If you’re currently trying to get a refund, the train company doesn’t have to give this to you in the same method of payment – e.g. you’re unlikely to get a refund onto your debit card, or in cash. All train operators are now obliged to offer cash compensation rather than vouchers, this was part of changes to the National Rail Conditions of Carriage in July 2015. Vouchers are still used by some train operating companies as the default option and there’s no time limit as to when the train company needs to pay you by, but you can and should request for cash. Any claims for consequential losses are also specifically excluded under the National Rail Conditions of Carriage – so if the delayed train makes you miss your connection, you’re not able to claim for the cost of that ticket.

Which?’s ‘Make Rail Refunds Easier’ campaign

With millions of passengers left out of pocket each year due to train delays, we launched our campaign to Make Rail Refunds Easier calling for clear information on how to get a refund for delays and for all train companies to offer cash as default in December last year. As part of the campaign, which is currently supported by over 43,000 people, we also want to see train companies held to account if they fail to encourage passengers to claim refunds for delays.

We submitted a super-complaint to the Office of Rail and Road (ORR) calling for an investigation into rail delay refunds and calling for action to make the process clearer and easier for consumers.The ORR responded on 18 March 2016 setting out recommendations for action from the rail industry, the response can be accessed here.

How do I complain to a train company?

  • Ask for a refund – most train companies use the national DelayRepay scheme to set what compensation they will pay.
  • Write to the train company – explain what happened, give full details of your journey and include your tickets (take copies first). Many train companies now provide online forms on their websites to do this.
  • Escalate your complaint – if you’re not happy with the response you get from the train company, or don’t receive the refund you think you’re entitled to, try contacting Transport Focus if your journey was outside London or London TravelWatch for journeys in London.
  • Contact the Ombudsman – if you’re still unhappy with the way your complaint has been handled, you can take it to the Parliamentary Ombudsman (for Transport Focus), or the London TravelWatch Chief Executive. And, if you’re still unhappy with London TravelWatch you can refer your complaint to the Local Government Ombudsman.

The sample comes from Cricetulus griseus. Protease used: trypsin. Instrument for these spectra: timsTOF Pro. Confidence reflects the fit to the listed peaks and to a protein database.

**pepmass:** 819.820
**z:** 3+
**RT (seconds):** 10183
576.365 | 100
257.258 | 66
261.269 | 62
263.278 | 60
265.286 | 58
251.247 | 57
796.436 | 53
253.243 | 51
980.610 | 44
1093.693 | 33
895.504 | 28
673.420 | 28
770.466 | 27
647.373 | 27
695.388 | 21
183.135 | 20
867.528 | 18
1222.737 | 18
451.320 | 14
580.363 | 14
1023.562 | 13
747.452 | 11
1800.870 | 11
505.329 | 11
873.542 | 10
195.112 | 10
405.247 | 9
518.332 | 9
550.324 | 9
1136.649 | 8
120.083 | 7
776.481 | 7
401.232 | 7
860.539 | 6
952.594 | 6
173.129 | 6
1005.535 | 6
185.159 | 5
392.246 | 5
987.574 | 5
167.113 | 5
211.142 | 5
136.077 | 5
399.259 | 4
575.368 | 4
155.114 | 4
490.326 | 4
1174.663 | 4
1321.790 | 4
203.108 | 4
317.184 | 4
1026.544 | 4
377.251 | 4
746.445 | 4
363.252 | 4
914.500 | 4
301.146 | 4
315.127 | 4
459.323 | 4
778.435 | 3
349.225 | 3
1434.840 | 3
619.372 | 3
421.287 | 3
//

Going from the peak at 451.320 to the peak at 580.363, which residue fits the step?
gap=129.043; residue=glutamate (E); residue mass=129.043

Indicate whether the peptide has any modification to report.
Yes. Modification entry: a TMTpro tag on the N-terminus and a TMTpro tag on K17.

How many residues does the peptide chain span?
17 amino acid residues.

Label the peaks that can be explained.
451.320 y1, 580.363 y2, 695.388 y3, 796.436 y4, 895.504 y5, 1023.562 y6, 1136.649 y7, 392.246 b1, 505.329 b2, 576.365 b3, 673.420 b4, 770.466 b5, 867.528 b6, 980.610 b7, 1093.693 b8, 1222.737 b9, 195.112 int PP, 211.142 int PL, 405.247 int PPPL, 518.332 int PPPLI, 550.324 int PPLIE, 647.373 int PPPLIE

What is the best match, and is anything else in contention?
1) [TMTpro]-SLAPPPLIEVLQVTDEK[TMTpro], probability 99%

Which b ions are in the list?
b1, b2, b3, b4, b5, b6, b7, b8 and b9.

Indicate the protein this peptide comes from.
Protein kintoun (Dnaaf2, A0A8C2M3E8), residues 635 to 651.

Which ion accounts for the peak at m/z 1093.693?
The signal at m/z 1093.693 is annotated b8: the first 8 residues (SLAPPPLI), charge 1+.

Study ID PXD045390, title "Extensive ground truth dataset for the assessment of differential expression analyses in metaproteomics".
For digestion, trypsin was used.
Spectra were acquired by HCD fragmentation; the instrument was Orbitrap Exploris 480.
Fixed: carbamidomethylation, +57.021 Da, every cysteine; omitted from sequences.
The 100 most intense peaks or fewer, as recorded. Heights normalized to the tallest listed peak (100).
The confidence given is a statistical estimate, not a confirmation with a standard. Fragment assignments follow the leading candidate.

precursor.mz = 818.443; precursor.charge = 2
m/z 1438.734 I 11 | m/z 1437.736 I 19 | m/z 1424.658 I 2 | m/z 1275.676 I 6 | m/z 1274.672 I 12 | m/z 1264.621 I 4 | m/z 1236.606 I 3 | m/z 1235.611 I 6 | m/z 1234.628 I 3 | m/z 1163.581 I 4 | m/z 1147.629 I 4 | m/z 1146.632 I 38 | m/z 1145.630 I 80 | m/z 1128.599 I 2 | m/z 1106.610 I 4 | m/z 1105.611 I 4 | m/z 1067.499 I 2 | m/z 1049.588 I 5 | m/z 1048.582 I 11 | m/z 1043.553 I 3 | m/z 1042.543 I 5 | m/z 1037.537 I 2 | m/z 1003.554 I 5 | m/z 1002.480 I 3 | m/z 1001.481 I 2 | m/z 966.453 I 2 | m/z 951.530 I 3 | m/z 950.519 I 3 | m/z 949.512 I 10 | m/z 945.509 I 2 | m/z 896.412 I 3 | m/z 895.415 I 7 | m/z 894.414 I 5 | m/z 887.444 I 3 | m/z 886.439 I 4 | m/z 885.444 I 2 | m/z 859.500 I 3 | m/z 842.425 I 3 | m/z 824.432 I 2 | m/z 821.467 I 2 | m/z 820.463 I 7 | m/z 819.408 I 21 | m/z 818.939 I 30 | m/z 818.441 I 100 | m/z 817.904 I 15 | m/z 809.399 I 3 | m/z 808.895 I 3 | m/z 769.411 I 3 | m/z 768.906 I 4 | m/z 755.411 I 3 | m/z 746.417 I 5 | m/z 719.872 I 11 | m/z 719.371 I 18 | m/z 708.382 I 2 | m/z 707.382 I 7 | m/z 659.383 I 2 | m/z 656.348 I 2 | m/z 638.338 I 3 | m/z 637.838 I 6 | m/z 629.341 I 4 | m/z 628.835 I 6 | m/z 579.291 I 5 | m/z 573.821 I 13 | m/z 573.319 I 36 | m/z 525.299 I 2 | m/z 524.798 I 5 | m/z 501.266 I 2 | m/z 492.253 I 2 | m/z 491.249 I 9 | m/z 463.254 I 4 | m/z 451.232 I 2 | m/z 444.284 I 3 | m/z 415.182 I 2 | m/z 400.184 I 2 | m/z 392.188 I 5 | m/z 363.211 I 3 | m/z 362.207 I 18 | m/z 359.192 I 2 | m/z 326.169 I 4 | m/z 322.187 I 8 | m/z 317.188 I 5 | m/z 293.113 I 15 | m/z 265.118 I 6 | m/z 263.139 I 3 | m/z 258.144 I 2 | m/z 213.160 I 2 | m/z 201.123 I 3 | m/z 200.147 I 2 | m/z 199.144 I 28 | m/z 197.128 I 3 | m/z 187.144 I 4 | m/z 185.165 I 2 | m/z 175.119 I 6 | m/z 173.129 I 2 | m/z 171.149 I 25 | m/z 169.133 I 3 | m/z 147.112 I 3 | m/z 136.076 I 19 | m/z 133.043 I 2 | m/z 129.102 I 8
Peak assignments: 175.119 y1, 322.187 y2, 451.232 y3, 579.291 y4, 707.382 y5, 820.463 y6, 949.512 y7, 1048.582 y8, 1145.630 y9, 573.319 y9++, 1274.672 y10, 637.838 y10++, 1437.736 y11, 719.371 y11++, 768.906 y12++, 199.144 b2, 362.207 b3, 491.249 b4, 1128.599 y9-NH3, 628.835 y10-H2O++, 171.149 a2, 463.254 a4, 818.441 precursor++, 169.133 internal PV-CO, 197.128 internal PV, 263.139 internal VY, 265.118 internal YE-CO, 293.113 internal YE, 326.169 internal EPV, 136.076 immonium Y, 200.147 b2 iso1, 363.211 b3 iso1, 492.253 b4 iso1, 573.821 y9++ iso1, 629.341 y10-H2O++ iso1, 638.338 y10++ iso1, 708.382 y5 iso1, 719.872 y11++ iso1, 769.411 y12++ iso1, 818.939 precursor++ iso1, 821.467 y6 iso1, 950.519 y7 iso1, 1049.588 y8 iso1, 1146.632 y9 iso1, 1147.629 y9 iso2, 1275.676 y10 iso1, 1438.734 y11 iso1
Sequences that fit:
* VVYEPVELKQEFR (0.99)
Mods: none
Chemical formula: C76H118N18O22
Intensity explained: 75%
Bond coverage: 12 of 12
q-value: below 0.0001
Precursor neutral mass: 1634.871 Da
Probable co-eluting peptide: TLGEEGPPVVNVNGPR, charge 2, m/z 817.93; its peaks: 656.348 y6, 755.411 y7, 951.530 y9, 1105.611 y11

• For further information on how to make a claim against a specific train company, you can visit our website.

More information regarding complaining about train delays. You can also see Tips for How to Complain and the How to Complain: The Essential Consumer Guide to Getting Refunds, Redress and Results! for more on your consumer rights, templates, advice and guidance.

Update 07/09/16 Win! New rail passenger rights announced rail will be covered by the Consumer Rights Act from 1st October 2016. From the Which? post:

“This is good news for rail passengers. In a little over three weeks all rail passengers will be entitled to have their compensation paid within 14 days. Compensation will be issued by the same method the passenger paid with, rather than with vouchers that some train companies currently use.

Passengers will also be entitled to payment for additional consequential losses, such as missed connections, and will be able to claim for any length of delay.”

Sainsbury’s profits wounded in supermarket price war

Customer service takes a backseat as retailers focus on price-cutting

Sainsbury’s Preliminary Results for the 52 weeks to 12 March 2016 show underlying profit and earnings per share are down this year versus last year.

Underlying Group sales were down on the previous year down from £26,122m to £25,829m. The next quarter, in particular, may show a further decline as Sainsbury’s takes some risks. CEO Mike Coupe says “The market is competitive, and it will remain so for the foreseeable future. We believe we have the right strategy in place and are taking the right decisions to achieve our vision to be the most trusted retailer where people love to work and shop.”

But is Sainsbury’s making the right decisions? Tesco PLC’s Preliminary Results 2015/16 showed positive and improving like-for-like sales growth trends in all regions whereas Sainsbury’s showed a drop for the second year running so where does that leave Sainsbury’s? It achieved £225 million (2014/15: £140 million) of operational cost savings but has this backfired? Nectar points were halved in April of last year and in April this year it ended its “Brand Match” scheme, a move seen by customers as sneaky. Sainsbury’s said it was to concentrate on lowering prices but why it can’t still match prices at the same time so customers can be sure of cheaper prices remains a mystery. Helen Dewdney, The Complaining Cow – consumer blogger and author of “How to Complain: The Essential Consumer Guide to Getting Refunds, Redress and Results!” – says that customers want honesty, transparency and for supermarkets to listen and act and Sainsbury’s doesn’t appear to be doing this of late.